Reviewby Rebecca Silverman,
Kakuriyo: Bed & Breakfast for Spirits
Aoi has almost given up trying to make a place for herself at Tenjin-ya when an elderly tengu lands in her garden. He turns out to be a very high-ranking man, and not only that, but a friend of her late grandfather's. He immediately takes Odanna to task for his treatment of Aoi, with the end result that things may not be as dire as they seem for her…at least, until a trip to town with Odanna brings some unexpected results.
It feels very clear that Odanna (also known as Kijin) is playing a long game with Aoi. Whether he initially planned it that way or not is much more up in the air, because it seems as if he honestly didn't realize that the young woman wouldn't be thrilled to just suddenly find herself betrothed to an oni in another realm. That may be simply because he's used to be the most highly sought-after bachelor of Tenjin-ya (and possibly most of Kakuriyo); it certainly wouldn't be the only link between him and Mr. Darcy of Pride and Prejudice, giving the theory some credibility. On the other hand, he also may not have realized that Shiro kept most knowledge of Kakuriyo from his granddaughter – certainly most of the ayakashi seem to have kept Shiro's memory alive and even now continue to talk about him, so it would make sense if they assumed that he'd do the same with his own family. Given that Odanna refers to Akatsuki and Suzuran as “like his grandchildren” and that most ayakashi are genuinely shocked that enough time has passed that Shiro would have died of old age, it's evident that enough of a disconnect exists to make this possible, if not probable.
Whatever the reason, Odanna's treatment of Aoi thus far has been markedly less than charming. Initially that may well have been the result of a fit of pique (“How dare she not want to marry me?!”), but now it seems to have morphed into something like a terrible, or at least bizarre, courtship ritual: if he treats Aoi poorly enough, she'll come to her senses and take him up on his generous offer of betrothal. Not the most mature option, to be sure, but emotions don't always provoke the most rational response to a situation. And Odanna's emotions do appear to be engaged, even if he's not thinking about how things will appear to outsiders.
That one of those outsiders is Lord Matsuba, the former Lord of the Tengu, is Odanna's bad luck. After the tengu create a ruckus at Tenjin-ya, as we saw in the previous volume, the inn takes them out on one of their sky ships. Lord Matsuba gets drunk and falls overboard, landing at Aoi's little cottage, where she takes him in and feeds him. Matsuba is immediately enchanted by the kind human girl and her food, and when he learns that she's the granddaughter of his old friend Shiro, he's thrilled. Less to his liking is her relation of how Odanna's been treating her, and Lord Matsuba quickly takes her under his protection. Or rather, he tries to – when he berates Odanna, Ginji jumps in with the news that Aoi is actually the oni's affianced bride, which hardly endears him to the tengu.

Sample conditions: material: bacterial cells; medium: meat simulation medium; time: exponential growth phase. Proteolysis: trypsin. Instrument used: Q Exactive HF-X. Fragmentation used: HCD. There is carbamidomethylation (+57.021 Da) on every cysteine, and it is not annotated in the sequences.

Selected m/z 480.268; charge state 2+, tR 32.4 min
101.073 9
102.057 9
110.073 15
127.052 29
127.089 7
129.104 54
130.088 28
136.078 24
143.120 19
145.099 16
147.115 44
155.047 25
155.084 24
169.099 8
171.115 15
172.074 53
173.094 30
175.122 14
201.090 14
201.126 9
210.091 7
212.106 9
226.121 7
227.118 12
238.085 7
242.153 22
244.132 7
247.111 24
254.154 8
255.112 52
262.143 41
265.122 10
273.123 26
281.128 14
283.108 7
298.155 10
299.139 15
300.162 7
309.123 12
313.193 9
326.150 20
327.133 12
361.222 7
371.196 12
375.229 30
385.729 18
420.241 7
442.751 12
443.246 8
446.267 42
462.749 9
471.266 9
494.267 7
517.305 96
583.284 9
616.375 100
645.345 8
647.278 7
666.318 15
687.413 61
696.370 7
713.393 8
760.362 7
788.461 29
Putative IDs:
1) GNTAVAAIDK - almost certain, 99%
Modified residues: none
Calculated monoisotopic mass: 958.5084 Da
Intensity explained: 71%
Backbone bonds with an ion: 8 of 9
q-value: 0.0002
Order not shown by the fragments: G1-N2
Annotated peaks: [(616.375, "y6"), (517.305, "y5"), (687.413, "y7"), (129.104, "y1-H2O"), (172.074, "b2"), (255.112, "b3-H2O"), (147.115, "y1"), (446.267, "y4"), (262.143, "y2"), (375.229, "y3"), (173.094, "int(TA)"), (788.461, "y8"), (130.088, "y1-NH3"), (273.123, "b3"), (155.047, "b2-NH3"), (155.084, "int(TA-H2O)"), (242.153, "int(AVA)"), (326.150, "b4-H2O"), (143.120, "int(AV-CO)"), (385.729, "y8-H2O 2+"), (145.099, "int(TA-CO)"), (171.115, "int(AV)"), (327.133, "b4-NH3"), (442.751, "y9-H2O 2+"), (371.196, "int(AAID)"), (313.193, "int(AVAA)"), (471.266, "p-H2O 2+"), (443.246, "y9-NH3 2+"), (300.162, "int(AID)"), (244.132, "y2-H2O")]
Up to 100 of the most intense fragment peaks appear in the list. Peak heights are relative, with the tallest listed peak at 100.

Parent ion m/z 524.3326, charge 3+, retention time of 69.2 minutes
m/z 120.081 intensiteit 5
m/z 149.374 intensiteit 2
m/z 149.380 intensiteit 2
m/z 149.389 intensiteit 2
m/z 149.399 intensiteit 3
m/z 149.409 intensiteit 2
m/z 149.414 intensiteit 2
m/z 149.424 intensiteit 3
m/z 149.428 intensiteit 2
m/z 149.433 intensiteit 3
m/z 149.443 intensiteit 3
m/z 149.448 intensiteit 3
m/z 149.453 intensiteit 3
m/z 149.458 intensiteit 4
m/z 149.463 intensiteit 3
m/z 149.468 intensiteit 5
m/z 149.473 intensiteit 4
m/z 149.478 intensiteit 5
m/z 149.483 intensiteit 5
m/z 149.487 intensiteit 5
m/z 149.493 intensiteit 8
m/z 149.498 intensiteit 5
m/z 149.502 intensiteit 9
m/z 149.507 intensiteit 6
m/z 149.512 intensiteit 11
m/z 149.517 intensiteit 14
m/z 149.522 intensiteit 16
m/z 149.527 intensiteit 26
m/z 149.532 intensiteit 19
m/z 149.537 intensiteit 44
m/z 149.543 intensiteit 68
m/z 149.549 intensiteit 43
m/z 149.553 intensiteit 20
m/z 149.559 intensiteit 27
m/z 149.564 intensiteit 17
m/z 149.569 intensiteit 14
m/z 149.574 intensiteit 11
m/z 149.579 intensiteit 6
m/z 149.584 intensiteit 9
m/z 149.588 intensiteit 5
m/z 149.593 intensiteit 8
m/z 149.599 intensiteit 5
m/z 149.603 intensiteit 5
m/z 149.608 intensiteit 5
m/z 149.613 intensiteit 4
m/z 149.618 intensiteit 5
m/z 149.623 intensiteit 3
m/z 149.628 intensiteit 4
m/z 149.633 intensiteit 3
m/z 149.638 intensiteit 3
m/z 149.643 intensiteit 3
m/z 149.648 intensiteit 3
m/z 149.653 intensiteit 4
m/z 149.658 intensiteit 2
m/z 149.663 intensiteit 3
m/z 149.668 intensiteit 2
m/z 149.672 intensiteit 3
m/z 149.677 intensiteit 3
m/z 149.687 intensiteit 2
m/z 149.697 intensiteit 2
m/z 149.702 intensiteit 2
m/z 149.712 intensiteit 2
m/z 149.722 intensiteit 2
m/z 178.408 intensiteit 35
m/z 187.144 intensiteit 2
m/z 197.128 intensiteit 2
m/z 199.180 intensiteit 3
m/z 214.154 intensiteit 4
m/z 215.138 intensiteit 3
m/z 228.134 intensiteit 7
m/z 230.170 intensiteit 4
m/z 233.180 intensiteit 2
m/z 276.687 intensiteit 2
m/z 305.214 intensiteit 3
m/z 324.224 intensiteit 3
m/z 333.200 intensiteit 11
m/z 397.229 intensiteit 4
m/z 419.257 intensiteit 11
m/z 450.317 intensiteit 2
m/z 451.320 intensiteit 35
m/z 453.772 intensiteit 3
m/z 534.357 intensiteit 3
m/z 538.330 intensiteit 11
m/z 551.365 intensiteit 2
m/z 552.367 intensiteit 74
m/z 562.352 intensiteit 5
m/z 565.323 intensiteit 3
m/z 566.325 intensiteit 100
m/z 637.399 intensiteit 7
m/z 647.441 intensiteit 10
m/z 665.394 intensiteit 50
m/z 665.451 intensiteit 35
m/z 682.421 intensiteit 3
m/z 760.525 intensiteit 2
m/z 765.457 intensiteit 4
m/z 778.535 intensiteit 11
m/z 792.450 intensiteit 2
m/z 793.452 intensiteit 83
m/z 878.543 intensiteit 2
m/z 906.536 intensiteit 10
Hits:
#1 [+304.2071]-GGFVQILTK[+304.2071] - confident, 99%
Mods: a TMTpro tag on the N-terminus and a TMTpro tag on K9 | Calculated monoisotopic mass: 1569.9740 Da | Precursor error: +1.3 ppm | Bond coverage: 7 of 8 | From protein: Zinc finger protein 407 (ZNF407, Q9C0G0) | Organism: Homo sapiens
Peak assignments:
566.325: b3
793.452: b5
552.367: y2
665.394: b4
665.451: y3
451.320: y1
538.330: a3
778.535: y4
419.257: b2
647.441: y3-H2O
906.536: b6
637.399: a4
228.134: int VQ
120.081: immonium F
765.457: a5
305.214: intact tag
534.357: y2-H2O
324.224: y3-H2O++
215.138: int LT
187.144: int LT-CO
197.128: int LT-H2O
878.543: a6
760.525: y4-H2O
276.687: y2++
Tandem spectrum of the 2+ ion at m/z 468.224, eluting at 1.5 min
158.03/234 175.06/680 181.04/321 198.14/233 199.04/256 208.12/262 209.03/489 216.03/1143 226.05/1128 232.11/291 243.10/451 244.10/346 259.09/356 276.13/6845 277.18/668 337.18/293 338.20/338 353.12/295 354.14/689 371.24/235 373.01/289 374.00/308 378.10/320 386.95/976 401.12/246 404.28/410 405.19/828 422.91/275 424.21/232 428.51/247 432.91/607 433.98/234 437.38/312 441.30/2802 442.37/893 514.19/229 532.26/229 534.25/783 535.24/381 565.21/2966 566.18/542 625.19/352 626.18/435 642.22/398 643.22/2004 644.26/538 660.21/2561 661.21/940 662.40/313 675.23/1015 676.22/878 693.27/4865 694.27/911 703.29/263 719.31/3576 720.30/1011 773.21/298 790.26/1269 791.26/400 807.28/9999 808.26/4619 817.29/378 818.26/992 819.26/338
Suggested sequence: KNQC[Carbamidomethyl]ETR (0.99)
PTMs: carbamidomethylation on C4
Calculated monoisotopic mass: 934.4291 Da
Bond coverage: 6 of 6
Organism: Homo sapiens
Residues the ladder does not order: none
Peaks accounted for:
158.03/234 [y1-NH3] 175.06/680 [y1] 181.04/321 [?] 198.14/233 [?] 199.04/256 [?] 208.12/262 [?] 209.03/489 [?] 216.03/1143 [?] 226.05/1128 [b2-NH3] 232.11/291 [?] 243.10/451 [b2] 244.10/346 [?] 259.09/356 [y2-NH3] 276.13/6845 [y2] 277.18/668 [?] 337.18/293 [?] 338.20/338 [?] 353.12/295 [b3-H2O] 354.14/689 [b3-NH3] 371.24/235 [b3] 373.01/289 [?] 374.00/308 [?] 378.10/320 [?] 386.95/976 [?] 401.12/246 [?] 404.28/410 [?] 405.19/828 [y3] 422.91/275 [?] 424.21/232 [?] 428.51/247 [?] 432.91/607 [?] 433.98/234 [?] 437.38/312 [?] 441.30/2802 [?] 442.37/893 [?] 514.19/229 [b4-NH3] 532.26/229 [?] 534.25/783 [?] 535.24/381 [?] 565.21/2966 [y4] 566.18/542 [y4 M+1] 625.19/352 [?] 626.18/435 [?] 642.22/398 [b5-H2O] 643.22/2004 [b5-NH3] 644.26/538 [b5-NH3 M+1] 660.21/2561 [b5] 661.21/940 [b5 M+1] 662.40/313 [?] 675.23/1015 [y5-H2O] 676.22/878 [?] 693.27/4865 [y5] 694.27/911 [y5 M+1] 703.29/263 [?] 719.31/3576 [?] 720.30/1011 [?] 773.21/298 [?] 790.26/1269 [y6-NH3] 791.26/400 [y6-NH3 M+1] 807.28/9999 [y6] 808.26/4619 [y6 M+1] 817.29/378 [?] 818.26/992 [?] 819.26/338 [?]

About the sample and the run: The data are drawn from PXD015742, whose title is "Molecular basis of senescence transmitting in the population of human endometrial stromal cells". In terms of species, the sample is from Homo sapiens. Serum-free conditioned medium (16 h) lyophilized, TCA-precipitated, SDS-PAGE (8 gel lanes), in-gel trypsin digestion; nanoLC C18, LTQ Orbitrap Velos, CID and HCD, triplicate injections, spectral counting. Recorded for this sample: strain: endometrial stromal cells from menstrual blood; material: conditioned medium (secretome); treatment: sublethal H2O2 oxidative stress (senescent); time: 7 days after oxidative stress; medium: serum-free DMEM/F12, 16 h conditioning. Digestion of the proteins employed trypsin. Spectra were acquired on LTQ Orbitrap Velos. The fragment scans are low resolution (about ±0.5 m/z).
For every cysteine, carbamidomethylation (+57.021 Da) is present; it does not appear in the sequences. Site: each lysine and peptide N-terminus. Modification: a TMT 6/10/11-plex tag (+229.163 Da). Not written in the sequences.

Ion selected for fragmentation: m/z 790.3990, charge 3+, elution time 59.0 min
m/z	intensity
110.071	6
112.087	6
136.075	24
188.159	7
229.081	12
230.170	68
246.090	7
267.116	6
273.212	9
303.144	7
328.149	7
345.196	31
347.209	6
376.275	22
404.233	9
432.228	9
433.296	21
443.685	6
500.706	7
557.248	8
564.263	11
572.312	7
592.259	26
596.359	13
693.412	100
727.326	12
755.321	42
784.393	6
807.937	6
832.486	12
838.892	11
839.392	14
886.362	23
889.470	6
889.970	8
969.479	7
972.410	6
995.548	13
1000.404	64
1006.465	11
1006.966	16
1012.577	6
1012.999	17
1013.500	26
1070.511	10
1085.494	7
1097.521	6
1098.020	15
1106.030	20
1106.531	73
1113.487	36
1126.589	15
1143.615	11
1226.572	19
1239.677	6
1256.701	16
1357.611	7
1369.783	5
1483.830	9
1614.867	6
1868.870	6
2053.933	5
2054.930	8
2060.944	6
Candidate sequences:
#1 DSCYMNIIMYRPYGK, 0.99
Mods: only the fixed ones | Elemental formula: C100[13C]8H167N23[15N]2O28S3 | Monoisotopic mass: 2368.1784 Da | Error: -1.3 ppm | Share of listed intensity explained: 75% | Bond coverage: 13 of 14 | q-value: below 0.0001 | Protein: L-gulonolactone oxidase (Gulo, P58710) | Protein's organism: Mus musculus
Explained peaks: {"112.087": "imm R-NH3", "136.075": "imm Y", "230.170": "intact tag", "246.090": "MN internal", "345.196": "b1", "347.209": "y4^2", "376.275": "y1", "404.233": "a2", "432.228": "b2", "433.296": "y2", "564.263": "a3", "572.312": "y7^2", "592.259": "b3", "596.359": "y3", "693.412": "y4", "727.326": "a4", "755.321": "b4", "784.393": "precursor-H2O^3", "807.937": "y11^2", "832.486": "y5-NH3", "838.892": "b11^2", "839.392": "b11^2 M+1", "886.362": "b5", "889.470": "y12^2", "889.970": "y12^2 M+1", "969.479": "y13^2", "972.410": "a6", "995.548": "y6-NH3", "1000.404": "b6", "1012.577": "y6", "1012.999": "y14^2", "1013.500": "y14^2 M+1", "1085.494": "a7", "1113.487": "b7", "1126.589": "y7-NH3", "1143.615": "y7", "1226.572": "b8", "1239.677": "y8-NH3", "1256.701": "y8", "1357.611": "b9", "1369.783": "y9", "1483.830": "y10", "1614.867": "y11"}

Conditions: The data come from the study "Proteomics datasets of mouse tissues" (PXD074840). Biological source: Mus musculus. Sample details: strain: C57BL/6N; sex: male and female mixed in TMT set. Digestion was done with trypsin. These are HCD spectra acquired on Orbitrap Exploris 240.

This marks a turning point once again for Odanna, although not Aoi. While he's chronologically much older than she is, Odanna's been acting much less maturely, and Lord Matsuba's confrontation forces him to acknowledge that. That he does then try to change his tune is to his credit, although it's hard to know what he would have done had Aoi taken Matsuba up on his offer to bring her into his family. Obviously, it's going to take more than just starting to treat Aoi more kindly if he truly does want to win her over. It does seem possible that he does; when Aoi learns that if she sells the fan Lord Matsuba gave her she can easily pay off “her” debt and be free, Odanna quickly stops her. Possibly this is just because he realizes she doesn't understand how powerful the fan is, but we could also read it as not wanting her to be done with him so quickly – after all, if the debt is paid, she's free, and then he doesn't get to work on wooing her. That does seem to be what he's doing, as well – their little jaunt into town has the definite feel of a date, and the others at Tenjin-ya seem to agree, with mixed results.
As for Aoi, she's a hard woman to keep down. While some of what she does in this volume is very much in line with the basics of a “good” manga girl (she takes care of Oryo when she's sick despite the snow woman's attempts to hurt her), she's also still feisty enough to stand up to Odanna, Akatsuki, and anyone else who tries to pick a fight with her. Her best relationship is with Ginji, in part because he's consistently kind to her, but also because his enthusiasm seems to make her feel more comfortable than she does with most of the other ayakashi. What's interesting about this volume, however, is that while she's establishing herself as a no-nonsense heroine and making a place for herself at Tenjin-ya, the underlying emotional motivations are all coming from Odanna, making Aoi's role “action” and his “emotion.” It's an interesting gender reversal of roles, and it helps to confirm that Kakuriyo: Bed & Breakfast for Spirits is a story that continues to be worth keeping up with.
Overall : B+
Story : B+
Art : B
+ Odanna provides food for thought, Aoi continues to stand up for herself, some nice world-building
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